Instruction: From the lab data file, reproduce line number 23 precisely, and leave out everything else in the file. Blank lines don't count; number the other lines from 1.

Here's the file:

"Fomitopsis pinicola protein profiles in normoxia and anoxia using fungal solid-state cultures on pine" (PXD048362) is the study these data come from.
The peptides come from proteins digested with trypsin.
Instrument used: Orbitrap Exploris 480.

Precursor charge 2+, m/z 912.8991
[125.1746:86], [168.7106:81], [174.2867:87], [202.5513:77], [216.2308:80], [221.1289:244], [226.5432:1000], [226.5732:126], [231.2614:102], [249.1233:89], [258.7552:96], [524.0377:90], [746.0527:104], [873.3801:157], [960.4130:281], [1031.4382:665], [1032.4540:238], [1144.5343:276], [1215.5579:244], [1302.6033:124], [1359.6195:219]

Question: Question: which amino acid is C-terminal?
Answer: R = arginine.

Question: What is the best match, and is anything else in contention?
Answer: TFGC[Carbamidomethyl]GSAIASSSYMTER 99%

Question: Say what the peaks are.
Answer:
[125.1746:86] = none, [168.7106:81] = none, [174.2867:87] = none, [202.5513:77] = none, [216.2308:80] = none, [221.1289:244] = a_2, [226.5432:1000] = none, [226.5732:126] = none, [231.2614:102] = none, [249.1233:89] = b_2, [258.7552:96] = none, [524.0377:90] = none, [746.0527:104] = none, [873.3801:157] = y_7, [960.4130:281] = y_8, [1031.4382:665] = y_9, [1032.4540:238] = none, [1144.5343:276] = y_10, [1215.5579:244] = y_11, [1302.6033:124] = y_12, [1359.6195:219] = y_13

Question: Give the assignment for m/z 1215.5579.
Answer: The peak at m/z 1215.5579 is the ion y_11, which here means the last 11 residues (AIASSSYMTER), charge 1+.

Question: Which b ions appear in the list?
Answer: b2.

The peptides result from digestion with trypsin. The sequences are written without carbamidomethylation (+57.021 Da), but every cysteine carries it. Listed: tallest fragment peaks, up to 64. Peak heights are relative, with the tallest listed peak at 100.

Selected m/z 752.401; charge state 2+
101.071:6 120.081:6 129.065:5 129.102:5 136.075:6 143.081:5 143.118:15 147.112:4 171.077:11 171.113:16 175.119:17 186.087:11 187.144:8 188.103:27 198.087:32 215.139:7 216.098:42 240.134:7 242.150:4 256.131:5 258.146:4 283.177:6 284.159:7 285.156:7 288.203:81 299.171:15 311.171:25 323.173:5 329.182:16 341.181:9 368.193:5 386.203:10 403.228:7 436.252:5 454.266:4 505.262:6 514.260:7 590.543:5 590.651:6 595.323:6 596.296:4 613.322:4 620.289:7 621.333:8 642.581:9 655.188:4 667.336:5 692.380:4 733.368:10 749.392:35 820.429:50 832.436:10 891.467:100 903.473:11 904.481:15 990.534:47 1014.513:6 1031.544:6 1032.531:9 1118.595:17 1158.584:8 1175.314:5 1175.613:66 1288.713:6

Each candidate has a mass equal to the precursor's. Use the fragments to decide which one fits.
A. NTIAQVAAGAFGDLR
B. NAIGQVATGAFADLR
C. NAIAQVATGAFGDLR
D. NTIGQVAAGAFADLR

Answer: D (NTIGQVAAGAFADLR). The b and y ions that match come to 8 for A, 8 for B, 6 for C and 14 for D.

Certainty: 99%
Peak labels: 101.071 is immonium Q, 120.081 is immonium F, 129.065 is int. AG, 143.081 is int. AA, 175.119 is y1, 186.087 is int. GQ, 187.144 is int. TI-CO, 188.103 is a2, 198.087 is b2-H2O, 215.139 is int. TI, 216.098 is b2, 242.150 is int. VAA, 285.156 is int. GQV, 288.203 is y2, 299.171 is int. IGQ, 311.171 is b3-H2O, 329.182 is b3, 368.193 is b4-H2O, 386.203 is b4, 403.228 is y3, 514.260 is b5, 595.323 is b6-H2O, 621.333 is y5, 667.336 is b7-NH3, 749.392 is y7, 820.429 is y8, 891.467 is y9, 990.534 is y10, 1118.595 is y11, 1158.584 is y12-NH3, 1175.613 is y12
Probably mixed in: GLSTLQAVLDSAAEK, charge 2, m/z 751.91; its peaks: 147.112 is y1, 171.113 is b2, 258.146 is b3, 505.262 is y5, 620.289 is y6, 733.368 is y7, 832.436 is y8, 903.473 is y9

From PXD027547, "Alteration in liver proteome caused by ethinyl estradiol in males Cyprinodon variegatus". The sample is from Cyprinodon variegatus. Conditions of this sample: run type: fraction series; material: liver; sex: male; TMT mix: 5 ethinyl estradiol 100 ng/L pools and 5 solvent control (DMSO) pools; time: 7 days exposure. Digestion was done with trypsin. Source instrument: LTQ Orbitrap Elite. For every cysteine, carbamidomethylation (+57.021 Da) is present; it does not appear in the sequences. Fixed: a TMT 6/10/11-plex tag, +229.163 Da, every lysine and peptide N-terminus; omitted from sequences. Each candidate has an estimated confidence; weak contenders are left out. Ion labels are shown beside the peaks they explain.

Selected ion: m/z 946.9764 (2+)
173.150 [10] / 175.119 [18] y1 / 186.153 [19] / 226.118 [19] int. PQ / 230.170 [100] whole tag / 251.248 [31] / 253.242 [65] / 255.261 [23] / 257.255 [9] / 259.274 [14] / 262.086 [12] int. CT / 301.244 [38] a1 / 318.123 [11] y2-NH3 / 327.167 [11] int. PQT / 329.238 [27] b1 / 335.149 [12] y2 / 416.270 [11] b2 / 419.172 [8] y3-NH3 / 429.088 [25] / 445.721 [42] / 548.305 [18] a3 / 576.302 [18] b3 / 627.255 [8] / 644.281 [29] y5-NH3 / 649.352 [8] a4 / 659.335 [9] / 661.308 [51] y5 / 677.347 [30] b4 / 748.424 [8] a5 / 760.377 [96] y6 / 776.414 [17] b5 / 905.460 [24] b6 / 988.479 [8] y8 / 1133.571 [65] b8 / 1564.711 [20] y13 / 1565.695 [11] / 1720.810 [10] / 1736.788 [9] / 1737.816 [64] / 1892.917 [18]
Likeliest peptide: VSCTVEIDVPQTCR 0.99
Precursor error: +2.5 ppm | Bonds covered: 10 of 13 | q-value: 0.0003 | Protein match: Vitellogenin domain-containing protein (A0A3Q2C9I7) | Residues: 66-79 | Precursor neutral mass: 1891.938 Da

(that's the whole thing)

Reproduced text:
C. NAIAQVATGAFGDLR